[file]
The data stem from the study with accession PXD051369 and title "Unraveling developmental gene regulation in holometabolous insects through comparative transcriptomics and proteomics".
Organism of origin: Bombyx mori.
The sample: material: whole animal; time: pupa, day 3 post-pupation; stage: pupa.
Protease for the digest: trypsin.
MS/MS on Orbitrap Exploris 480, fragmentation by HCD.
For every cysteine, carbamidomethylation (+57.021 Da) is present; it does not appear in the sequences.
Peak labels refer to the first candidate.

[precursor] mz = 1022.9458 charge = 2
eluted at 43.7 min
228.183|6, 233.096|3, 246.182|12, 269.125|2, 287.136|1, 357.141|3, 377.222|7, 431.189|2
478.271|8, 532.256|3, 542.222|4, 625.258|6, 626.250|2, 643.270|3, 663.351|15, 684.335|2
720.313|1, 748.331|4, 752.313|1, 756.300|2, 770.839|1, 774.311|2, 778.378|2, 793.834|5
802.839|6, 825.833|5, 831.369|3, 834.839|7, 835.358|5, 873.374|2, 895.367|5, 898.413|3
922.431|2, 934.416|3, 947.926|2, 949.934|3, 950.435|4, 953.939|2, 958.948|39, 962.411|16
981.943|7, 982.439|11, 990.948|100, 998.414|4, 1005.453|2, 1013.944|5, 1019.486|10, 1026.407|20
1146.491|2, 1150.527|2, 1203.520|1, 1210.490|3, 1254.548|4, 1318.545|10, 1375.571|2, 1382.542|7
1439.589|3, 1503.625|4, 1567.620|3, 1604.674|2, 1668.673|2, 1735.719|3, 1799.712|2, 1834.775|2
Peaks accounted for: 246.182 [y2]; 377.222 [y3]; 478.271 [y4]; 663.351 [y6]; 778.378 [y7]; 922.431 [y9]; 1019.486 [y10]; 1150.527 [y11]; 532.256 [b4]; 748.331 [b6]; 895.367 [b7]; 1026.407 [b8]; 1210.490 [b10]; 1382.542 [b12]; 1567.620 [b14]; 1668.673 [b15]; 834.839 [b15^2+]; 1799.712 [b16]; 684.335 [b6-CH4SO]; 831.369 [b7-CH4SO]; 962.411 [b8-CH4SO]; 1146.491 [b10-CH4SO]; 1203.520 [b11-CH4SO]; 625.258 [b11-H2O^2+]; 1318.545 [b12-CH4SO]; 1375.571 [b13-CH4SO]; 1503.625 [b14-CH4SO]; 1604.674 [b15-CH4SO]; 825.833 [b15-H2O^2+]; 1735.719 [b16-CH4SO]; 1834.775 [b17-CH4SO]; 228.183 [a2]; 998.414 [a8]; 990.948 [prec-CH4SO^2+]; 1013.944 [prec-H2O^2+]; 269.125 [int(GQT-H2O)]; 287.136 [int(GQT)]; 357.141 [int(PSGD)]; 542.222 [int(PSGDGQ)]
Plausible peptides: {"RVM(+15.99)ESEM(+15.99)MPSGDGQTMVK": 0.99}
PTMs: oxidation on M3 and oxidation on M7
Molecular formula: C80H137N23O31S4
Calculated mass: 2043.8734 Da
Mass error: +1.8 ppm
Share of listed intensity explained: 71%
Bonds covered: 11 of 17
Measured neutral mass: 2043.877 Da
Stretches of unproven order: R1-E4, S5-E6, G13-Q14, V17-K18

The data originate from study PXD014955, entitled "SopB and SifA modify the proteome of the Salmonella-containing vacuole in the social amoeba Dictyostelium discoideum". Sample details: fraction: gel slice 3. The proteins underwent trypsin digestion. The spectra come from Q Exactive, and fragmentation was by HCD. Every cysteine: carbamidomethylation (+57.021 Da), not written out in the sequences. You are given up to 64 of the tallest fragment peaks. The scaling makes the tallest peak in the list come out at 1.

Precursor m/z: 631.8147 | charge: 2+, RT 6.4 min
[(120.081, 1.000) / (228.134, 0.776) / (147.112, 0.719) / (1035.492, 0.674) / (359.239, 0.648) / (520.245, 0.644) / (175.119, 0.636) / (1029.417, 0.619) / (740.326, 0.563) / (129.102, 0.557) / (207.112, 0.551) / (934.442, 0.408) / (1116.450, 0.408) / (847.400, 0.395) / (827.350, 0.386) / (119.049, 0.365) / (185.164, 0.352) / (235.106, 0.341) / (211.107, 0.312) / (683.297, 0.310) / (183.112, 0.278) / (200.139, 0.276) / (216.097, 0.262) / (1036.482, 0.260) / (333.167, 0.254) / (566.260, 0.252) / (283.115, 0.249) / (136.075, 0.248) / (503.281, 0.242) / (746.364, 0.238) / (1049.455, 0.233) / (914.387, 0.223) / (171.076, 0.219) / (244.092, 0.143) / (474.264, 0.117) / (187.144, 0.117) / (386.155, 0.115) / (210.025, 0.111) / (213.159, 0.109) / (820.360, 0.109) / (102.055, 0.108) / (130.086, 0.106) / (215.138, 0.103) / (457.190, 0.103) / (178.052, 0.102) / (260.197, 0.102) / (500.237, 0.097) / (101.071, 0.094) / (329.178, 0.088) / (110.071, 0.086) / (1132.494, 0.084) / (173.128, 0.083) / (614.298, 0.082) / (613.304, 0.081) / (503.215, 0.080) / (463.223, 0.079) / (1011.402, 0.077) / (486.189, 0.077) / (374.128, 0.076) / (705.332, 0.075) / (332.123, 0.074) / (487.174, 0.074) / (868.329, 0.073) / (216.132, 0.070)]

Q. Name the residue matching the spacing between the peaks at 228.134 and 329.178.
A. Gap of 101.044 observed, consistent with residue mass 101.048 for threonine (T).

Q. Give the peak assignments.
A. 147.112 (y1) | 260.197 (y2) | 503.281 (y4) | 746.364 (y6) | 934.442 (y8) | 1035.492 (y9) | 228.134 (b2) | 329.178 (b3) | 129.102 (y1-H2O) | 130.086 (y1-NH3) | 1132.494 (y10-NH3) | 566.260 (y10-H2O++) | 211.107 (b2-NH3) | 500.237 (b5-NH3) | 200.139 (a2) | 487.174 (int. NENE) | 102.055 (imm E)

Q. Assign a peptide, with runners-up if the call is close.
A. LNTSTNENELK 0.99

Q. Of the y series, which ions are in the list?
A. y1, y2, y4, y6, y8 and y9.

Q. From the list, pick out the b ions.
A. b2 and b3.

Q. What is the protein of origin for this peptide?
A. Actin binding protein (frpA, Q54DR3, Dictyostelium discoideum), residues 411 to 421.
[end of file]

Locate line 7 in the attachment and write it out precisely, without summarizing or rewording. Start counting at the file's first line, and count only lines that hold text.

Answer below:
Peak labels refer to the first candidate.